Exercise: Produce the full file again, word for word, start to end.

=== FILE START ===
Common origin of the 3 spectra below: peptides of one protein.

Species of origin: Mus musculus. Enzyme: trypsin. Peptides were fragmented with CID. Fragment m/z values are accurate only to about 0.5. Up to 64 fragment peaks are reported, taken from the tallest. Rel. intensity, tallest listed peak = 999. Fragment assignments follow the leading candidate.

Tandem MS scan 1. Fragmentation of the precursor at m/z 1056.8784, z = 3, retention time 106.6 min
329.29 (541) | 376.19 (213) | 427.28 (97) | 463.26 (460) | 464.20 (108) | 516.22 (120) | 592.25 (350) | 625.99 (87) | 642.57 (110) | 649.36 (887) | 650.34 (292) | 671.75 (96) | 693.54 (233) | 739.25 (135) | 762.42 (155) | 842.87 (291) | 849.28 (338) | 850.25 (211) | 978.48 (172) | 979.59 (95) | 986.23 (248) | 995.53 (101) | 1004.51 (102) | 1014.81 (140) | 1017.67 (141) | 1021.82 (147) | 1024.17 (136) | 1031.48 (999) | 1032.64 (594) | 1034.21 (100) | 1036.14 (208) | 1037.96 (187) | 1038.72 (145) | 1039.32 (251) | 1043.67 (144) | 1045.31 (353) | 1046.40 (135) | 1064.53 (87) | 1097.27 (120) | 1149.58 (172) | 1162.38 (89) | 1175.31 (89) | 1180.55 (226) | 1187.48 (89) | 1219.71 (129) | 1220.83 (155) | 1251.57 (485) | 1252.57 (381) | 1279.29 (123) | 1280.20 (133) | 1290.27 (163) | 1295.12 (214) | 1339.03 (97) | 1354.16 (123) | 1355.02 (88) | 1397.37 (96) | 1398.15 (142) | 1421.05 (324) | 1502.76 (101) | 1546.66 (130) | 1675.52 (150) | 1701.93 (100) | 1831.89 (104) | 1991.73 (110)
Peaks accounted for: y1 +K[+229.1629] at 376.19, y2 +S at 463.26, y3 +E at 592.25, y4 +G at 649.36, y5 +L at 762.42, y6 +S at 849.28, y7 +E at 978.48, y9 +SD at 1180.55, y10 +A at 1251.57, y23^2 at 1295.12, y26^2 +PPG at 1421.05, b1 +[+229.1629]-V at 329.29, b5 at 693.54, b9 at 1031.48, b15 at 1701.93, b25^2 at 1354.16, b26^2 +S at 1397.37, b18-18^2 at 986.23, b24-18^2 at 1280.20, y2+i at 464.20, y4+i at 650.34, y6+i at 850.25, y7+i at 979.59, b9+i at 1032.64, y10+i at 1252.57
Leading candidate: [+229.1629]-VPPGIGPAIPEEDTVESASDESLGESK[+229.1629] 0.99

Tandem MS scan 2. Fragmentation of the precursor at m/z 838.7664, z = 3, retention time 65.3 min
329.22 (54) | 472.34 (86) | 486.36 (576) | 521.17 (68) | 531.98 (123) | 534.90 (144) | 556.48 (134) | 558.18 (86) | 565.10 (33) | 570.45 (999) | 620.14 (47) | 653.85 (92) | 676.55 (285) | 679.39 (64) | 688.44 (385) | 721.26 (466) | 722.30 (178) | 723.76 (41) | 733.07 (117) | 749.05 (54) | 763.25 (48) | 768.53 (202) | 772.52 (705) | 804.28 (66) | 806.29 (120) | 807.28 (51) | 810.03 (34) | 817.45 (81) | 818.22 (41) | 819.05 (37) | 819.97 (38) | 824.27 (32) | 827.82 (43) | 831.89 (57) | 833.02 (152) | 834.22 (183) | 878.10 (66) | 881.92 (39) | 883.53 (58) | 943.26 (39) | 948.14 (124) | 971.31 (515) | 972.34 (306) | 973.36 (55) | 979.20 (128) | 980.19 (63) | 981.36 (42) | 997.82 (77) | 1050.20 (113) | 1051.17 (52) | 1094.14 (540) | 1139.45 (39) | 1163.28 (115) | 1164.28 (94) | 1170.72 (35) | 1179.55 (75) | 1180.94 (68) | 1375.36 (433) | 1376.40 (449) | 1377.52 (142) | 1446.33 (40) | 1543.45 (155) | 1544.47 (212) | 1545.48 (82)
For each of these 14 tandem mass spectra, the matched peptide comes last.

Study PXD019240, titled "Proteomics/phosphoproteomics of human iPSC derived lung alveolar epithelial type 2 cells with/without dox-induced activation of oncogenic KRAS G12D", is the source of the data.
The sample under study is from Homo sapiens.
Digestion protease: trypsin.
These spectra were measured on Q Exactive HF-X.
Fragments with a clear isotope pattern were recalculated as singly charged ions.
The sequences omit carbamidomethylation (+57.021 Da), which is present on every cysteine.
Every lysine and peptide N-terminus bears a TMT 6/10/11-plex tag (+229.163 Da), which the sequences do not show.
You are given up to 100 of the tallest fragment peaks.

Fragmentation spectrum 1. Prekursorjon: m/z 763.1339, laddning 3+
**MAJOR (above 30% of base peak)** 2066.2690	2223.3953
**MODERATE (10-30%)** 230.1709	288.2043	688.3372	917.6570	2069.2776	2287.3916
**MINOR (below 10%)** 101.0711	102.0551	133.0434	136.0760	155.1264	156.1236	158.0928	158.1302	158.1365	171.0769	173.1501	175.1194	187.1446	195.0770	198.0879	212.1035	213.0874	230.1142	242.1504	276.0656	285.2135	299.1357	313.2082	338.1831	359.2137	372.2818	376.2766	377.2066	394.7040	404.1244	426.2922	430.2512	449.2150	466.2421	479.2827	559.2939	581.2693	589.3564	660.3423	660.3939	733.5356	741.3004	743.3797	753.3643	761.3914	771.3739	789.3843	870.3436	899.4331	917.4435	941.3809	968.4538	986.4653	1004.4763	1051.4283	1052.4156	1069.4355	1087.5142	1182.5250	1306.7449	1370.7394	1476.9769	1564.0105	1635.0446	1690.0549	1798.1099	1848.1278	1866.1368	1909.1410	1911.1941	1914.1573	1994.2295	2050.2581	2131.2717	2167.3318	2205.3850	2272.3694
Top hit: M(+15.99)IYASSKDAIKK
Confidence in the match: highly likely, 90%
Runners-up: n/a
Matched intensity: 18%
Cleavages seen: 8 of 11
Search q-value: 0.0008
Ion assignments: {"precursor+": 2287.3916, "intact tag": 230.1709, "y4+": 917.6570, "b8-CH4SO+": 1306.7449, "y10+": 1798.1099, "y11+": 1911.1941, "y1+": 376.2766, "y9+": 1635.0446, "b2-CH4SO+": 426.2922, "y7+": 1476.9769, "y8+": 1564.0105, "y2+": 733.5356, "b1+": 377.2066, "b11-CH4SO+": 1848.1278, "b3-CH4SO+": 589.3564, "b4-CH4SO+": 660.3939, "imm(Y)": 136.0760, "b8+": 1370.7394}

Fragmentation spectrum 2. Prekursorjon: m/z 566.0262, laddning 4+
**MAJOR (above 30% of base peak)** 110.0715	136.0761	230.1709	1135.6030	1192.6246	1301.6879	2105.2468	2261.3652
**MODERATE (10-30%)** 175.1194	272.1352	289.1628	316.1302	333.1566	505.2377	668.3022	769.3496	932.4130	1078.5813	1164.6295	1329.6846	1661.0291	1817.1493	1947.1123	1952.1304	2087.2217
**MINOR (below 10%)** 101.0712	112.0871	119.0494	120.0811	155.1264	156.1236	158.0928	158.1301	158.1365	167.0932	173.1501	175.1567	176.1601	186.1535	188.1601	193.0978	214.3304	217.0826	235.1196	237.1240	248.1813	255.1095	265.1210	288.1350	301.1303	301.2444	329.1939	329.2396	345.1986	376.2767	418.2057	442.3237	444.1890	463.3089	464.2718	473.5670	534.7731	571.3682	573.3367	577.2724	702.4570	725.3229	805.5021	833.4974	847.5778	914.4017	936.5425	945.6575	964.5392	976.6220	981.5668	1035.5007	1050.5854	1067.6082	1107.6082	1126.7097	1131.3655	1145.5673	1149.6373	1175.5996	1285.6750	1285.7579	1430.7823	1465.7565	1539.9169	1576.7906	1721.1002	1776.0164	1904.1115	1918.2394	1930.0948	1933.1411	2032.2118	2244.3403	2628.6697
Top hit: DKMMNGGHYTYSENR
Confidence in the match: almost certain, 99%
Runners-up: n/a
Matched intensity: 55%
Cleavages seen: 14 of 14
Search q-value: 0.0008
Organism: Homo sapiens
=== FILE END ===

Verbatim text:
Common origin of the 3 spectra below: peptides of one protein.

Species of origin: Mus musculus. Enzyme: trypsin. Peptides were fragmented with CID. Fragment m/z values are accurate only to about 0.5. Up to 64 fragment peaks are reported, taken from the tallest. Rel. intensity, tallest listed peak = 999. Fragment assignments follow the leading candidate.

Tandem MS scan 1. Fragmentation of the precursor at m/z 1056.8784, z = 3, retention time 106.6 min
329.29 (541) | 376.19 (213) | 427.28 (97) | 463.26 (460) | 464.20 (108) | 516.22 (120) | 592.25 (350) | 625.99 (87) | 642.57 (110) | 649.36 (887) | 650.34 (292) | 671.75 (96) | 693.54 (233) | 739.25 (135) | 762.42 (155) | 842.87 (291) | 849.28 (338) | 850.25 (211) | 978.48 (172) | 979.59 (95) | 986.23 (248) | 995.53 (101) | 1004.51 (102) | 1014.81 (140) | 1017.67 (141) | 1021.82 (147) | 1024.17 (136) | 1031.48 (999) | 1032.64 (594) | 1034.21 (100) | 1036.14 (208) | 1037.96 (187) | 1038.72 (145) | 1039.32 (251) | 1043.67 (144) | 1045.31 (353) | 1046.40 (135) | 1064.53 (87) | 1097.27 (120) | 1149.58 (172) | 1162.38 (89) | 1175.31 (89) | 1180.55 (226) | 1187.48 (89) | 1219.71 (129) | 1220.83 (155) | 1251.57 (485) | 1252.57 (381) | 1279.29 (123) | 1280.20 (133) | 1290.27 (163) | 1295.12 (214) | 1339.03 (97) | 1354.16 (123) | 1355.02 (88) | 1397.37 (96) | 1398.15 (142) | 1421.05 (324) | 1502.76 (101) | 1546.66 (130) | 1675.52 (150) | 1701.93 (100) | 1831.89 (104) | 1991.73 (110)
Peaks accounted for: y1 +K[+229.1629] at 376.19, y2 +S at 463.26, y3 +E at 592.25, y4 +G at 649.36, y5 +L at 762.42, y6 +S at 849.28, y7 +E at 978.48, y9 +SD at 1180.55, y10 +A at 1251.57, y23^2 at 1295.12, y26^2 +PPG at 1421.05, b1 +[+229.1629]-V at 329.29, b5 at 693.54, b9 at 1031.48, b15 at 1701.93, b25^2 at 1354.16, b26^2 +S at 1397.37, b18-18^2 at 986.23, b24-18^2 at 1280.20, y2+i at 464.20, y4+i at 650.34, y6+i at 850.25, y7+i at 979.59, b9+i at 1032.64, y10+i at 1252.57
Leading candidate: [+229.1629]-VPPGIGPAIPEEDTVESASDESLGESK[+229.1629] 0.99

Tandem MS scan 2. Fragmentation of the precursor at m/z 838.7664, z = 3, retention time 65.3 min
329.22 (54) | 472.34 (86) | 486.36 (576) | 521.17 (68) | 531.98 (123) | 534.90 (144) | 556.48 (134) | 558.18 (86) | 565.10 (33) | 570.45 (999) | 620.14 (47) | 653.85 (92) | 676.55 (285) | 679.39 (64) | 688.44 (385) | 721.26 (466) | 722.30 (178) | 723.76 (41) | 733.07 (117) | 749.05 (54) | 763.25 (48) | 768.53 (202) | 772.52 (705) | 804.28 (66) | 806.29 (120) | 807.28 (51) | 810.03 (34) | 817.45 (81) | 818.22 (41) | 819.05 (37) | 819.97 (38) | 824.27 (32) | 827.82 (43) | 831.89 (57) | 833.02 (152) | 834.22 (183) | 878.10 (66) | 881.92 (39) | 883.53 (58) | 943.26 (39) | 948.14 (124) | 971.31 (515) | 972.34 (306) | 973.36 (55) | 979.20 (128) | 980.19 (63) | 981.36 (42) | 997.82 (77) | 1050.20 (113) | 1051.17 (52) | 1094.14 (540) | 1139.45 (39) | 1163.28 (115) | 1164.28 (94) | 1170.72 (35) | 1179.55 (75) | 1180.94 (68) | 1375.36 (433) | 1376.40 (449) | 1377.52 (142) | 1446.33 (40) | 1543.45 (155) | 1544.47 (212) | 1545.48 (82)
For each of these 14 tandem mass spectra, the matched peptide comes last.

Study PXD019240, titled "Proteomics/phosphoproteomics of human iPSC derived lung alveolar epithelial type 2 cells with/without dox-induced activation of oncogenic KRAS G12D", is the source of the data.
The sample under study is from Homo sapiens.
Digestion protease: trypsin.
These spectra were measured on Q Exactive HF-X.
Fragments with a clear isotope pattern were recalculated as singly charged ions.
The sequences omit carbamidomethylation (+57.021 Da), which is present on every cysteine.
Every lysine and peptide N-terminus bears a TMT 6/10/11-plex tag (+229.163 Da), which the sequences do not show.
You are given up to 100 of the tallest fragment peaks.

Fragmentation spectrum 1. Prekursorjon: m/z 763.1339, laddning 3+
**MAJOR (above 30% of base peak)** 2066.2690	2223.3953
**MODERATE (10-30%)** 230.1709	288.2043	688.3372	917.6570	2069.2776	2287.3916
**MINOR (below 10%)** 101.0711	102.0551	133.0434	136.0760	155.1264	156.1236	158.0928	158.1302	158.1365	171.0769	173.1501	175.1194	187.1446	195.0770	198.0879	212.1035	213.0874	230.1142	242.1504	276.0656	285.2135	299.1357	313.2082	338.1831	359.2137	372.2818	376.2766	377.2066	394.7040	404.1244	426.2922	430.2512	449.2150	466.2421	479.2827	559.2939	581.2693	589.3564	660.3423	660.3939	733.5356	741.3004	743.3797	753.3643	761.3914	771.3739	789.3843	870.3436	899.4331	917.4435	941.3809	968.4538	986.4653	1004.4763	1051.4283	1052.4156	1069.4355	1087.5142	1182.5250	1306.7449	1370.7394	1476.9769	1564.0105	1635.0446	1690.0549	1798.1099	1848.1278	1866.1368	1909.1410	1911.1941	1914.1573	1994.2295	2050.2581	2131.2717	2167.3318	2205.3850	2272.3694
Top hit: M(+15.99)IYASSKDAIKK
Confidence in the match: highly likely, 90%
Runners-up: n/a
Matched intensity: 18%
Cleavages seen: 8 of 11
Search q-value: 0.0008
Ion assignments: {"precursor+": 2287.3916, "intact tag": 230.1709, "y4+": 917.6570, "b8-CH4SO+": 1306.7449, "y10+": 1798.1099, "y11+": 1911.1941, "y1+": 376.2766, "y9+": 1635.0446, "b2-CH4SO+": 426.2922, "y7+": 1476.9769, "y8+": 1564.0105, "y2+": 733.5356, "b1+": 377.2066, "b11-CH4SO+": 1848.1278, "b3-CH4SO+": 589.3564, "b4-CH4SO+": 660.3939, "imm(Y)": 136.0760, "b8+": 1370.7394}

Fragmentation spectrum 2. Prekursorjon: m/z 566.0262, laddning 4+
**MAJOR (above 30% of base peak)** 110.0715	136.0761	230.1709	1135.6030	1192.6246	1301.6879	2105.2468	2261.3652
**MODERATE (10-30%)** 175.1194	272.1352	289.1628	316.1302	333.1566	505.2377	668.3022	769.3496	932.4130	1078.5813	1164.6295	1329.6846	1661.0291	1817.1493	1947.1123	1952.1304	2087.2217
**MINOR (below 10%)** 101.0712	112.0871	119.0494	120.0811	155.1264	156.1236	158.0928	158.1301	158.1365	167.0932	173.1501	175.1567	176.1601	186.1535	188.1601	193.0978	214.3304	217.0826	235.1196	237.1240	248.1813	255.1095	265.1210	288.1350	301.1303	301.2444	329.1939	329.2396	345.1986	376.2767	418.2057	442.3237	444.1890	463.3089	464.2718	473.5670	534.7731	571.3682	573.3367	577.2724	702.4570	725.3229	805.5021	833.4974	847.5778	914.4017	936.5425	945.6575	964.5392	976.6220	981.5668	1035.5007	1050.5854	1067.6082	1107.6082	1126.7097	1131.3655	1145.5673	1149.6373	1175.5996	1285.6750	1285.7579	1430.7823	1465.7565	1539.9169	1576.7906	1721.1002	1776.0164	1904.1115	1918.2394	1930.0948	1933.1411	2032.2118	2244.3403	2628.6697
Top hit: DKMMNGGHYTYSENR
Confidence in the match: almost certain, 99%
Runners-up: n/a
Matched intensity: 55%
Cleavages seen: 14 of 14
Search q-value: 0.0008
Organism: Homo sapiens